Iowa Food Hub Managers Working Group

food hub managers group
The food hub managers working group tours FarmTable Delivery of Harlan.

Iowa’s food hub managers created the Iowa Food Hub Managers Working Group (FHMWG) in mid-2015. The group holds quarterly meetings led by members to address operating challenges and needs for food hub businesses in Iowa. Together, group members are exploring how they can work together to

  • improve their technical knowledge of aggregation and distribution systems
  • source more local products
  • leverage funding
  • build partnerships
  • grow opportunities for farmers

Why food hubs?

According to USDA’s definition, a food hub is “a business or organization that actively manages the aggregation, distribution and marketing of source-identified food products, primarily from local and regional producers to strengthen their ability to satisfy wholesale, retail and institutional demand.” In other words, food hubs are working to get more local farm products from farm to table in more ways.

Their work is usually driven by the desire to create more opportunities for small and mid-sized farmers. They also want to expand the number of consumers who can access local food. In the United States, almost half of the food we eat is eaten away from home. That means food service and wholesale are critical components to localizing the food system. Farmers in Iowa sold more than $13 million in local food to wholesale and intermediated markets in 2013. But this only begins to scratch the surface of what’s possible.

How hubs help

Food hubs can help farmers access new markets, including wholesale markets. They enable farmers to take advantage of economies of scale through aggregated packing systems, shared marketing, and more efficient use of trucks and equipment. They can assist with production scheduling and meeting customer requirements. In some cases, they can even facilitate GAP (Good Agricultural Practices) certification for farmers.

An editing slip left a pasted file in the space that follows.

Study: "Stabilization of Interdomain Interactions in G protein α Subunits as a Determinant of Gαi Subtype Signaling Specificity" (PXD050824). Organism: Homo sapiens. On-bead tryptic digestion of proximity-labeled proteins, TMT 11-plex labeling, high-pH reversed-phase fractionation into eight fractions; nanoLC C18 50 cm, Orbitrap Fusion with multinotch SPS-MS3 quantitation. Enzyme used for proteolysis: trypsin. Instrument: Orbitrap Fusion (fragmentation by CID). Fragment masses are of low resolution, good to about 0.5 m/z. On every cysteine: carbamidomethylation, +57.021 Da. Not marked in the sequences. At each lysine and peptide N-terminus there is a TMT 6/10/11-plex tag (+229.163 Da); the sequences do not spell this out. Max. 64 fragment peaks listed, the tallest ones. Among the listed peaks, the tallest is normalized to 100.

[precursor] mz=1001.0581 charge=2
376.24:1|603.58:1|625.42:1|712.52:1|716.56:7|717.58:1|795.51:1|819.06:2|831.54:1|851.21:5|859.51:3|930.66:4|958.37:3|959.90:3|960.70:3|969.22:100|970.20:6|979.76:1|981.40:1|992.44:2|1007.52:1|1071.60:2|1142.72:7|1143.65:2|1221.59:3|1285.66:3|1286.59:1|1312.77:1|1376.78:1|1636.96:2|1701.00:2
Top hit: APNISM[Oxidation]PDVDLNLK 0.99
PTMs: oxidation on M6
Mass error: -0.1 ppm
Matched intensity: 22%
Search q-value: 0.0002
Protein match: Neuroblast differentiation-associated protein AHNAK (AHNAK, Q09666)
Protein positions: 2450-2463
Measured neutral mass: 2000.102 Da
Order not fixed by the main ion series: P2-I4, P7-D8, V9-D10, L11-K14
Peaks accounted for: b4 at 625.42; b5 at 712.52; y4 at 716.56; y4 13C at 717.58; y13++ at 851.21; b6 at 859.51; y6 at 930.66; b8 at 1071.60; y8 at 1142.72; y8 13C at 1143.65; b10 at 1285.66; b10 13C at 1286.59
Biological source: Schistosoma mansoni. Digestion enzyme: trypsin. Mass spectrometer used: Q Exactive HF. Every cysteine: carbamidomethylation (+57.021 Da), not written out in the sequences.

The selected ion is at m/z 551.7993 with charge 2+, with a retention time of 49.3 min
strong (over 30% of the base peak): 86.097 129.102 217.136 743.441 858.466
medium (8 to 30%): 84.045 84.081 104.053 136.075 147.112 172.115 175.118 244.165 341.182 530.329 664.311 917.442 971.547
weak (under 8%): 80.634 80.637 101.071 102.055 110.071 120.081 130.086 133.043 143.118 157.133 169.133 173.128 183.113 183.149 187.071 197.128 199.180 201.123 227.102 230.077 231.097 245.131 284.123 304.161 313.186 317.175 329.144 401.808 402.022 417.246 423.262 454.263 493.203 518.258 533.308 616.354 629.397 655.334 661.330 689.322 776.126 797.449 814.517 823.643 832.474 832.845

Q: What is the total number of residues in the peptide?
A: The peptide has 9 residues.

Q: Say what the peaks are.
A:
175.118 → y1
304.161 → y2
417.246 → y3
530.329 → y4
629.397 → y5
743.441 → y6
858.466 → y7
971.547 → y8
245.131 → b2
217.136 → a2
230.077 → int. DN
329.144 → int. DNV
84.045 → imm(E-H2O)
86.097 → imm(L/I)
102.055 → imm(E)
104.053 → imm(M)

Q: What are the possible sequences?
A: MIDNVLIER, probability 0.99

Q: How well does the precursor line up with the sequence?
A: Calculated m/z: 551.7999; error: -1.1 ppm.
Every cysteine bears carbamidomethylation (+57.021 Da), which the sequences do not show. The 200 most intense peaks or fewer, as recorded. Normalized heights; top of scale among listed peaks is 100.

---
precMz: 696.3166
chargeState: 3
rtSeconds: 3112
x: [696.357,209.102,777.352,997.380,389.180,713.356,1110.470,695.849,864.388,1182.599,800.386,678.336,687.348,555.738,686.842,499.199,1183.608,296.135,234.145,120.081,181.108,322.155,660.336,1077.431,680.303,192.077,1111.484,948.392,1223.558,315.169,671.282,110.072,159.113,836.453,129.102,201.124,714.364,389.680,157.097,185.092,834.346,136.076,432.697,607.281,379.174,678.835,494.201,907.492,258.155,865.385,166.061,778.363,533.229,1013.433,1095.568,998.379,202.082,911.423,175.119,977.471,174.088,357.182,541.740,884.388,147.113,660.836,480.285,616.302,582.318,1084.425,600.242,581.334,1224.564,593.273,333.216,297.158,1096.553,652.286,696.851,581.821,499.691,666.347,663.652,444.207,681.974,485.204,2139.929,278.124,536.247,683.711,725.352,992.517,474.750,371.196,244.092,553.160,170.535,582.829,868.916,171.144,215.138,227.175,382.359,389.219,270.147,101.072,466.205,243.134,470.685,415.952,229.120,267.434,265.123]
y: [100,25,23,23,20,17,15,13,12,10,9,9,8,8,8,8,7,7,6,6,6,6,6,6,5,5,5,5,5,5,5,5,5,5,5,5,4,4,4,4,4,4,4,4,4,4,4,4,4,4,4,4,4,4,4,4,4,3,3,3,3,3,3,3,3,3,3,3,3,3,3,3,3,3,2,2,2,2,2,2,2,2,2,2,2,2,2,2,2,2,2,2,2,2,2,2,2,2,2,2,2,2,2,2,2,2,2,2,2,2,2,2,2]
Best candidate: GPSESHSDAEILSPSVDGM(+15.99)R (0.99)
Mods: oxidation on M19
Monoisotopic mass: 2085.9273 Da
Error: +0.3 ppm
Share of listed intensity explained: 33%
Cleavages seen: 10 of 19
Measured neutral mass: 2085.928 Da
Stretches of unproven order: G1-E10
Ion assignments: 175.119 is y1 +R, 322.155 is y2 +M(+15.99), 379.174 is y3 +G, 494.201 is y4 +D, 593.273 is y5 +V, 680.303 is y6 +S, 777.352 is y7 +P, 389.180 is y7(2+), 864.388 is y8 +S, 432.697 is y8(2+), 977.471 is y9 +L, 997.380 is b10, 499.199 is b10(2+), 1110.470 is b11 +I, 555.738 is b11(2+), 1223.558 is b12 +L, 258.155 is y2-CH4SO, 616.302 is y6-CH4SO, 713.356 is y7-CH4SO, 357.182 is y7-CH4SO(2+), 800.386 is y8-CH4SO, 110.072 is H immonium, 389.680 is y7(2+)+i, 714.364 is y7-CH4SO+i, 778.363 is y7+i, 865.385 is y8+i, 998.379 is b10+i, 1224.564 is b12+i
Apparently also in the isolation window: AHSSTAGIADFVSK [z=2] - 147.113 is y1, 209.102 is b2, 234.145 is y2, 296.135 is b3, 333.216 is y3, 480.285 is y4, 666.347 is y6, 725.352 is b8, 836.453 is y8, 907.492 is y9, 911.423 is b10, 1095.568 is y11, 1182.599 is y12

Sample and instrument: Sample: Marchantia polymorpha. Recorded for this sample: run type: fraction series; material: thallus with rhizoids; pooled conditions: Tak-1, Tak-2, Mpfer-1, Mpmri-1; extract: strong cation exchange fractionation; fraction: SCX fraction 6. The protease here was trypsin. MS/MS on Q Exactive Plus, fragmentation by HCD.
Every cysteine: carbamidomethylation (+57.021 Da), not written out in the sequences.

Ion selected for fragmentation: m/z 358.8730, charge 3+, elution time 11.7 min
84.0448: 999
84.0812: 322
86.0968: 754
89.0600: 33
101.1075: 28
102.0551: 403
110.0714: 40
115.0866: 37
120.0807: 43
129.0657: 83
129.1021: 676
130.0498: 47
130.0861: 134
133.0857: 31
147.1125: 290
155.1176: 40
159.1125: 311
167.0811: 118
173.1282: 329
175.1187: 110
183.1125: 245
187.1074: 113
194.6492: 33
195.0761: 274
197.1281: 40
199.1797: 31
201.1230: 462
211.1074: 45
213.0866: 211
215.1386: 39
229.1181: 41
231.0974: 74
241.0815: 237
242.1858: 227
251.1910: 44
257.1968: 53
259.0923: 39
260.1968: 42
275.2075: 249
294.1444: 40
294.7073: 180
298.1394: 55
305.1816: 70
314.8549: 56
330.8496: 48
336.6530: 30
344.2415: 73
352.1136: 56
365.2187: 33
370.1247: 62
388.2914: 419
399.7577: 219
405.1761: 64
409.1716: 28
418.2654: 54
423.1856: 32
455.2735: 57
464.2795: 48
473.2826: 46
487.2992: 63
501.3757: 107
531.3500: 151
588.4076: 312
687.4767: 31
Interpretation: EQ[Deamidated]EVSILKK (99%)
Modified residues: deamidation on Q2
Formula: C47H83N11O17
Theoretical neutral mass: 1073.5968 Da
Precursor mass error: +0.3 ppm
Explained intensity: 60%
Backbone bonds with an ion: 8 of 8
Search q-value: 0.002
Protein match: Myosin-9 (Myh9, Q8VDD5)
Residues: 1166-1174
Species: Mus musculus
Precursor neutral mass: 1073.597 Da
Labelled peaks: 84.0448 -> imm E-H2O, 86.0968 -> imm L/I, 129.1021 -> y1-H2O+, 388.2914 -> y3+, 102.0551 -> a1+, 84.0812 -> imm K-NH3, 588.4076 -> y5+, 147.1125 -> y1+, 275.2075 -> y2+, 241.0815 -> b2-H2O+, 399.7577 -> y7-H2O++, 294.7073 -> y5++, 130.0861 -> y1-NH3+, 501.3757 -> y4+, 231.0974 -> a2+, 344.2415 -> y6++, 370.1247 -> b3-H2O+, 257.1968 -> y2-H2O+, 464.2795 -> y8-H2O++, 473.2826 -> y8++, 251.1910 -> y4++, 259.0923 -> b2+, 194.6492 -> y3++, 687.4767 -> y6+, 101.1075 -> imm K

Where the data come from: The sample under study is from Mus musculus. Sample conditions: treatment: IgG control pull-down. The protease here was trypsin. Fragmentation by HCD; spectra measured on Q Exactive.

To operate in the competitive landscape of food wholesale, most food hubs end up providing these services “at cost” or at a very narrow profit margin. So, managers have to be very efficient and effective to be able to pay farmers a fair price while keeping their food hub afloat.

The group is currently managed by Kayla Koether, Allamakee County Extension (koether@iastate.edu) and Jason Grimm, director of Iowa Valley RC&D (jason@ivrcd.org).

Each meeting of the working group features a tour of one food hub, a discussion of that food hub’s operations, and a broader discussion about shared issues and challenges. The relationships built through the group have spurred some exciting projects. These include a statewide inventory of food distribution routes (together with Dr. Caroline Krecji at ISU’s Industrial and Manufacturing Systems Engineering Department) and a North Central Sustainable Research and Education grant to pilot a shared inventory management system.

How important are food hubs in Iowa?

In 2014, Ag Ventures Alliance and North Central SARE funded a project to explore food hub activity in Iowa and to make recommendations that would support development of food hubs. The project was led by Healthy Harvest of North Iowa local food coordinator Jan Libbey, former RFSWG coordinator Jessica Burtt Fogarty, and Corry Bregendahl and Arlene Enderton from the Leopold Center for Sustainable Agriculture.

As part of the project they held meetings of service providers, food hub managers, and other business owners. They found that there was substantial interest in furthering food hub development. They also conducted the first statewide study of hubs in Iowa. The study found that in 2013, 13 food hubs in Iowa purchased $4.5 million in food from 459 Iowa farmers. Food hubs also reported employing 58 people, though most were part-time. The study suggests that even though food hubs are still an emerging sector, they are already having an impact.

Resources

News